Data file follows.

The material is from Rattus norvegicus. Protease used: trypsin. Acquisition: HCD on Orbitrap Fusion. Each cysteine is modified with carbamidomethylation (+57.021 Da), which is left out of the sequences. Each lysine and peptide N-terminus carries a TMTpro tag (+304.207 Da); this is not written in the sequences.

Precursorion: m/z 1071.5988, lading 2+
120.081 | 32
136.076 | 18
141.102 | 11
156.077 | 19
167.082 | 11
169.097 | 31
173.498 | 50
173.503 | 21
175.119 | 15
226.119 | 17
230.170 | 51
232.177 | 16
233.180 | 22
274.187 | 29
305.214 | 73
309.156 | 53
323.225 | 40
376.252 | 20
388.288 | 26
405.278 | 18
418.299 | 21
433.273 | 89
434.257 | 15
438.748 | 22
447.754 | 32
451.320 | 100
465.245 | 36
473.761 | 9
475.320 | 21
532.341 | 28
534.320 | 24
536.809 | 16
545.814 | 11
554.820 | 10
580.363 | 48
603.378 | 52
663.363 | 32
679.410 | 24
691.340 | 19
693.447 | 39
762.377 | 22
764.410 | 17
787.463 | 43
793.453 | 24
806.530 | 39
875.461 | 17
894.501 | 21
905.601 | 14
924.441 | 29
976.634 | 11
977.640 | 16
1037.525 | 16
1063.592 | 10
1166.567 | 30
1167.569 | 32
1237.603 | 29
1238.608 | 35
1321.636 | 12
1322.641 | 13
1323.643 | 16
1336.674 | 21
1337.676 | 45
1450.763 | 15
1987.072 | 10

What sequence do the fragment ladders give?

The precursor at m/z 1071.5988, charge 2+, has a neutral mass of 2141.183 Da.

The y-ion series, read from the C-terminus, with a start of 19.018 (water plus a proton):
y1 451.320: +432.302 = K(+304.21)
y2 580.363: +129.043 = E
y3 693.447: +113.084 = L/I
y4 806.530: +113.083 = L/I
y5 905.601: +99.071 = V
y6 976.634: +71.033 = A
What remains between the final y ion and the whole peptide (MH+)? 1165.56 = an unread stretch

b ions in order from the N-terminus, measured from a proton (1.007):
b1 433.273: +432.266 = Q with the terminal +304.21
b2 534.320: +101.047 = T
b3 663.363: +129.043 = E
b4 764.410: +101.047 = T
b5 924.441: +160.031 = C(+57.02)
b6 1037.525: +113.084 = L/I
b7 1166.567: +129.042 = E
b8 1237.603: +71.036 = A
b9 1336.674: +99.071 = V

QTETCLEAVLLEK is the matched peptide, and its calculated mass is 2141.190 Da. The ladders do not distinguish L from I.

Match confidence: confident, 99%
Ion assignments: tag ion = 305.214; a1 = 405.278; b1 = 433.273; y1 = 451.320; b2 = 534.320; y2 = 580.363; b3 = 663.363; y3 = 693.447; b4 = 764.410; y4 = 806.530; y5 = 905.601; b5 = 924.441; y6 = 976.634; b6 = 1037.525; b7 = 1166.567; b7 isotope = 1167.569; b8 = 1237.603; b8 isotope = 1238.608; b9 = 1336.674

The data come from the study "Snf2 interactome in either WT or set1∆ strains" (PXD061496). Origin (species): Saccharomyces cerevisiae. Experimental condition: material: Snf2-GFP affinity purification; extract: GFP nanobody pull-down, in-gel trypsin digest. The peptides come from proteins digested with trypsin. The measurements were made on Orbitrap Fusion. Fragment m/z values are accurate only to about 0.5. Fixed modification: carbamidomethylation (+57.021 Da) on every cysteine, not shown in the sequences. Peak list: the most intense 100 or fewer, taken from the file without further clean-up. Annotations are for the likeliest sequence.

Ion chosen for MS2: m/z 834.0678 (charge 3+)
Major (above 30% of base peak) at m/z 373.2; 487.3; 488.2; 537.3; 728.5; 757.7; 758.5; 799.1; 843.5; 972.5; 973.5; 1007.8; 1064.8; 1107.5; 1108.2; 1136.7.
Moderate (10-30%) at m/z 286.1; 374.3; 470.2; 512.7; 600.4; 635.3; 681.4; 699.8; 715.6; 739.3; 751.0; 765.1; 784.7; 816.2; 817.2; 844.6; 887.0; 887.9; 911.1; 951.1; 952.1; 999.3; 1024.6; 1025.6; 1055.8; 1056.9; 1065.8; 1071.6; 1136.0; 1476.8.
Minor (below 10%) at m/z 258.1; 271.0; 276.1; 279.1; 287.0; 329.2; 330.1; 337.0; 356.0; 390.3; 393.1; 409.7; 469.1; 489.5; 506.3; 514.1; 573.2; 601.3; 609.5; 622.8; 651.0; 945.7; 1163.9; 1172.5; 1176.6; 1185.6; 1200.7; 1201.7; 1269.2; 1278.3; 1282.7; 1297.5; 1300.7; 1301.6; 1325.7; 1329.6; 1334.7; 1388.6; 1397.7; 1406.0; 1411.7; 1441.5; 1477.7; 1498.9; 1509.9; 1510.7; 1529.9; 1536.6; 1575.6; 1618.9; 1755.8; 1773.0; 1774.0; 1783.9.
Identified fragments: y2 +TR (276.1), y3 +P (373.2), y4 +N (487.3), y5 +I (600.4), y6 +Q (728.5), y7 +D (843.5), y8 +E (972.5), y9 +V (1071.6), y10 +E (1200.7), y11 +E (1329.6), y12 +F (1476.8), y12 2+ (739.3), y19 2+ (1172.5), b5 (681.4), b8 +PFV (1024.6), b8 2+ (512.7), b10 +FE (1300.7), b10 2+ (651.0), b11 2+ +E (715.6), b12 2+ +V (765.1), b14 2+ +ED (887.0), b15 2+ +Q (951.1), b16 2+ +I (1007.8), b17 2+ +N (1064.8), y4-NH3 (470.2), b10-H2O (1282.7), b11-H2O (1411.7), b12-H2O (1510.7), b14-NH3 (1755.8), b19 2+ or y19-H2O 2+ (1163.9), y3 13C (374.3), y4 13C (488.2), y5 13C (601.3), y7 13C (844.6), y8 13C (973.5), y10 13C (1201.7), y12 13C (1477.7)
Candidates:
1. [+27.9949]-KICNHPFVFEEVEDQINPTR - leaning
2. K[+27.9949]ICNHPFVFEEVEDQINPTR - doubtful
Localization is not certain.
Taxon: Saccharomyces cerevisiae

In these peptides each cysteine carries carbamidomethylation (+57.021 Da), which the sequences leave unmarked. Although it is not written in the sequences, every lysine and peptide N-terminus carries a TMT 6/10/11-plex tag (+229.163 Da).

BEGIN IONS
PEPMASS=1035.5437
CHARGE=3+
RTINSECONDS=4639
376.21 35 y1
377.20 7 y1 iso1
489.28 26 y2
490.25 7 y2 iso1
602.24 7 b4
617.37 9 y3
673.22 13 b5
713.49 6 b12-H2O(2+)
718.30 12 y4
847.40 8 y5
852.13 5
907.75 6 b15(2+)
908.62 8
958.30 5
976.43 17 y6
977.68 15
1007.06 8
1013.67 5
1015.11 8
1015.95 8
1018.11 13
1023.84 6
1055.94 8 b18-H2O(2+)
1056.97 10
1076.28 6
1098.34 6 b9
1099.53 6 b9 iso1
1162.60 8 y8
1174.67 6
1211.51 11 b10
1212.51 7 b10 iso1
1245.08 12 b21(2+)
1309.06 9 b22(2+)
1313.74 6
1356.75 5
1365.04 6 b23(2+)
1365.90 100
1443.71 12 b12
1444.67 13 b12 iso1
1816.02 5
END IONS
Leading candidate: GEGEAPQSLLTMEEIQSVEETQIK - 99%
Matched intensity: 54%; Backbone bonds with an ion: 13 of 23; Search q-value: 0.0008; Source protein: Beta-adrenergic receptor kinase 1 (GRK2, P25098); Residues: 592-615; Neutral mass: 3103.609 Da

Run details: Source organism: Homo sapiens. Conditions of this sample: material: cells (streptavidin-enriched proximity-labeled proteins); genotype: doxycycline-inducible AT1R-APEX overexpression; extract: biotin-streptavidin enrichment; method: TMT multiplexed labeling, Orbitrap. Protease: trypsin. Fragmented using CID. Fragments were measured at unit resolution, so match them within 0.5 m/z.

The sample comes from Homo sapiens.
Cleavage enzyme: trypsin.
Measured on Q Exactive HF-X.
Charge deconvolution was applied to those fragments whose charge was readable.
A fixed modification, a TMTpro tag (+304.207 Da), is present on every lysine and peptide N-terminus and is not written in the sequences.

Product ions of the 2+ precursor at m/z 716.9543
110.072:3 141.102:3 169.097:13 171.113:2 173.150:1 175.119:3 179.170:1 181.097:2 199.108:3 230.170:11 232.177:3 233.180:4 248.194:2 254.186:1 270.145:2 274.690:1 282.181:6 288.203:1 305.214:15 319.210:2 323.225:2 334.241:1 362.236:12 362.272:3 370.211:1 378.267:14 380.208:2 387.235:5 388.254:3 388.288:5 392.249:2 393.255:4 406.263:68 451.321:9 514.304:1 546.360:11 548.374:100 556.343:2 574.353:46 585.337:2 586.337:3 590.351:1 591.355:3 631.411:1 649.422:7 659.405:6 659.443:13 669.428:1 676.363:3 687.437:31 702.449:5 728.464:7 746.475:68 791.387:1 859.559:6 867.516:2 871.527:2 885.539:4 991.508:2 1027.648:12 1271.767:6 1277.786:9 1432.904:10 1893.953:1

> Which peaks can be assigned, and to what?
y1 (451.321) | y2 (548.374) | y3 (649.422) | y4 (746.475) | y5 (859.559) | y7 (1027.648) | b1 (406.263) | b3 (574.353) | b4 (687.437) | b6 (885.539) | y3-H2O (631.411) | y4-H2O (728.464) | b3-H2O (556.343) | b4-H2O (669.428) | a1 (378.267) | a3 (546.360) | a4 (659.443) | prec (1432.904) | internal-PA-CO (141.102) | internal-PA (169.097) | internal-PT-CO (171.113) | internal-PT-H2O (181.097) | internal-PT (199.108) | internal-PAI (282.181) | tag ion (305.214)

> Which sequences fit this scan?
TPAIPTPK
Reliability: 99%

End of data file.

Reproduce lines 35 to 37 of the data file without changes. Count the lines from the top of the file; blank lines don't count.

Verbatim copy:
545.814 | 11
554.820 | 10
580.363 | 48